U.S. 4th Circuit Court of Appeals
VIRMANI v NOVANT HEALTH INC
UNITED STATES COURT OF APPEALS
FOR THE FOURTH CIRCUIT
ASHUTOSH RON VIRMANI, MD, Plaintiff-Appellee,
NOVANT HEALTH INCORPORATED, formerly known as Presbyterian Health
Services Corporation, Defendant-Appellant.
NORTH CAROLINA MEDICAL SOCIETY; NORTH CAROLINA HOSPITAL ASSOCIATION;
AMERICAN MEDICAL No. 00-2423 ASSOCIATION; AMERICAN HOSPITAL ASSOCIATION;
AMERICAN ASSOCIATIONOF PHYSICIANSOF INDIAN ORIGIN; AMERICAN COLLEGEOF
INTERNATIONAL PHYSICIANS; NATIONAL MEDICAL ASSOCIATION; CHARLOTTE MEDICAL
SOCIETY; NORTH CAROLINA ASSOCIATIONOF PHYSICIANSOF INDIAN ORIGIN; OLD
NORTH STATE MEDICAL SOCIETY, Amici Curiae.
Appeal from the United States District Court for the Western District
of North Carolina, at Charlotte. H. Brent McKnight, Magistrate Judge.
Argued: April 5, 2001
Decided: August 1, 2001
Before WIDENER and LUTTIG, Circuit Judges, and Rebecca Beach SMITH,
United States District Judge for the Eastern District of Virginia, sitting
Affirmed by published decision. Judge Smith wrote the opinion, in which
Judge Widener and Judge Luttig joined.
ARGUED: Lawrence Carlton Moore, III, ROBINSON, BRAD- SHAW &
HINSON, P.A., Charlotte, North Carolina, for Appellant. James Clayton
Culotta, LAW OFFICE OF KENNETH JOEL HABER, P.C., Rockville, Maryland, for
Appellee. ON BRIEF: Ever- ett J. Bowman, Louis A. Bledsoe, III,
ROBINSON, BRADSHAW & HINSON, P.A., Charlotte, North Carolina, for
Appellant. Kenneth J. Haber, Charles E. Hamilton, III, LAW OFFICE OF
KENNETH JOEL HABER, P.C., Rockville, Maryland, for Appellee. Julian D.
Bobbitt, Jr., Sean A. Timmons, SMITH, ANDERSON, BLOUNT, DORSETT, MITCHELL
& JERNIGAN, L.L.P., Raleigh, North Car- olina, for Amici Curiae Medical
Society, et al. Normand F. Pizza, Carin A. Kramer, MILLING, BENSON,
WOODWARD, L.L.P., New Orleans, Louisiana, for Amici Curiae Association of
Physicians, et al.
SMITH, District Judge:
Novant Health, Incorporated ("Novant") appeals an order of the district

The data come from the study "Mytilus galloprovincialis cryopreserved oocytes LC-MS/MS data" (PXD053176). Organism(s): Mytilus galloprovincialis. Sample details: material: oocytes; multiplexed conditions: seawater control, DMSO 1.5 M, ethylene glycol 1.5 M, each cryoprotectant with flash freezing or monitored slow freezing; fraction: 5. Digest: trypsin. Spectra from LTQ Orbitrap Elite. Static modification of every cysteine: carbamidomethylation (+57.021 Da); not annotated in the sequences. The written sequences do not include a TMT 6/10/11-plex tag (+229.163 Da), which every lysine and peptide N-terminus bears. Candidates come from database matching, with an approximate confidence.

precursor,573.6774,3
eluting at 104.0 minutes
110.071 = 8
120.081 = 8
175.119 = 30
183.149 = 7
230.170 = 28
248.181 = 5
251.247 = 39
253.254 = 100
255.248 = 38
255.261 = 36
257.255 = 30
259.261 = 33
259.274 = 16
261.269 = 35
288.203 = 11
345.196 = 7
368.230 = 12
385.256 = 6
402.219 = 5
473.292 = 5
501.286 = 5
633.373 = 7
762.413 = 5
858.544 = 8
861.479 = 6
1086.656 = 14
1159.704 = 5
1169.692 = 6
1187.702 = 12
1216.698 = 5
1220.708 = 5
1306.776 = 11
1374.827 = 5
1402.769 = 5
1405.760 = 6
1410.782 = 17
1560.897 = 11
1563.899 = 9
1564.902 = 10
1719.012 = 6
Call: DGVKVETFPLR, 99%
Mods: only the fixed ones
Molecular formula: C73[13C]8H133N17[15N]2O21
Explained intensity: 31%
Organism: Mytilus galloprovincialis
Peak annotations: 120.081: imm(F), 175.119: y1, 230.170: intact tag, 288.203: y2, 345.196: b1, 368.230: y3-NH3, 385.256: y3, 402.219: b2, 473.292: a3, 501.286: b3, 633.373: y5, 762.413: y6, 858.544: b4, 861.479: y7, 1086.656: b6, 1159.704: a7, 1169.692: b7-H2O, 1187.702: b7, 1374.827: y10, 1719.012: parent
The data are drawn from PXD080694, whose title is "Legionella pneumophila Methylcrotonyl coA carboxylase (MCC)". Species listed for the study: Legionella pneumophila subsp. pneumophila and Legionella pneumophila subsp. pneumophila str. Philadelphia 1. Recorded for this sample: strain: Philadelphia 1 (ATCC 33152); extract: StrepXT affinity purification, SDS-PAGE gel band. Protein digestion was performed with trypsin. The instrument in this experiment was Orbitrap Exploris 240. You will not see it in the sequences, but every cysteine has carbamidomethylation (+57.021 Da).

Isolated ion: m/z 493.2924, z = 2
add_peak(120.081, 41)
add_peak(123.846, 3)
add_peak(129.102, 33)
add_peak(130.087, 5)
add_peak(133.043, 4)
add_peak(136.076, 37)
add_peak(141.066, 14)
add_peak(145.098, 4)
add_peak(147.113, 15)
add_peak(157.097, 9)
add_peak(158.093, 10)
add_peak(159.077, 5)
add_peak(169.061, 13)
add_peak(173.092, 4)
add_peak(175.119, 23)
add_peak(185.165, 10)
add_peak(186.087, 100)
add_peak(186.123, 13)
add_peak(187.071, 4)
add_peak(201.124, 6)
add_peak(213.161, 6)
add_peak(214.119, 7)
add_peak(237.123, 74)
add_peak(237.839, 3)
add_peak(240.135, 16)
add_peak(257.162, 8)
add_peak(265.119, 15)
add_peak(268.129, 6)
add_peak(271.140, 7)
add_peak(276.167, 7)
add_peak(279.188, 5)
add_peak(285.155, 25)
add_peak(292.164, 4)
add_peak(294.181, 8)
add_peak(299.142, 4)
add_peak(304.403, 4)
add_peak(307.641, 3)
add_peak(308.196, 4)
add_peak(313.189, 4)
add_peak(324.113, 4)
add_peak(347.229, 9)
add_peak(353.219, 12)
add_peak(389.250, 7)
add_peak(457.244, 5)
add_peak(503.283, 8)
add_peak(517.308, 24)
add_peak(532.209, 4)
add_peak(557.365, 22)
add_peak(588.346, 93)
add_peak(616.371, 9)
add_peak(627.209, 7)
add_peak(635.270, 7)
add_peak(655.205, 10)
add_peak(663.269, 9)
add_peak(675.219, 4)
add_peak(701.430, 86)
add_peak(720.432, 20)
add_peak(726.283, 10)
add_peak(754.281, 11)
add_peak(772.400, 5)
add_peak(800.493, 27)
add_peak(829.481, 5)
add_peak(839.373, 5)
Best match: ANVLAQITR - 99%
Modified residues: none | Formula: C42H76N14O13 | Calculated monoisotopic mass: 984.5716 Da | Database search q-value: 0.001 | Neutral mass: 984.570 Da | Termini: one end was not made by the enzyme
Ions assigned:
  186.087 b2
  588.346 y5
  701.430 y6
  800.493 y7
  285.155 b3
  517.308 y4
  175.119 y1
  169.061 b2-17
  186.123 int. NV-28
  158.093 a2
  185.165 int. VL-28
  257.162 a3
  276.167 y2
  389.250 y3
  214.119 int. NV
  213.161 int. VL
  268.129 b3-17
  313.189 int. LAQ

court denying its motion for protective order and granting in part Dr.
Ashutosh Ron Virmani's motion to compel records related to medical peer
reviews. Novant argues that the documents Virmani seeks to discover are
privileged. Because we decline to recognize a privilege for medical peer
review materials, we affirm the order of the district court.
Dr. Virmani is an obstetrician-gynecologist who was granted medi- cal
staff membership and clinical privileges at Presbyterian Hospital and
Presbyterian Hospital Matthews (collectively,"Presbyterian").1
During a laparoscopic procedure in 1994 at Presbyterian Hospital, Virmani
inadvertently punctured the iliac artery of a patient, creating a
life-threatening emergency. Virmani states that this is a known pos- sible
complication of the procedure. Following a lengthy series of proceedings,
Presbyterian suspended Virmani's staff membership and clinical privileges.
The first review (the "First Peer Review"), conducted by Presbyte-
rian's OB/GYN Committee, lasted five months, from March through August of
1995. The Committee reviewed all cases in which Virmani had been the
primary care physician since August of 1993 and found 24 of the 102 cases
to be problematic. Based on the Committee's report, Novant suspended
Virmani's privileges, pending a review by Presbyterian's Medical Board. At
Virmani's request, the Hearing Committee of the Medical Board, which is
composed of three physi- cians, conducted a full hearing on November 21,
1995. Following that hearing, the Medical Board voted to terminate
Virmani's medical staff privileges. Presbyterian's Board of Trustee's
upheld that deci- sion on January 19, 1996.
On January 22, 1996, Virmani filed an action against Novant in North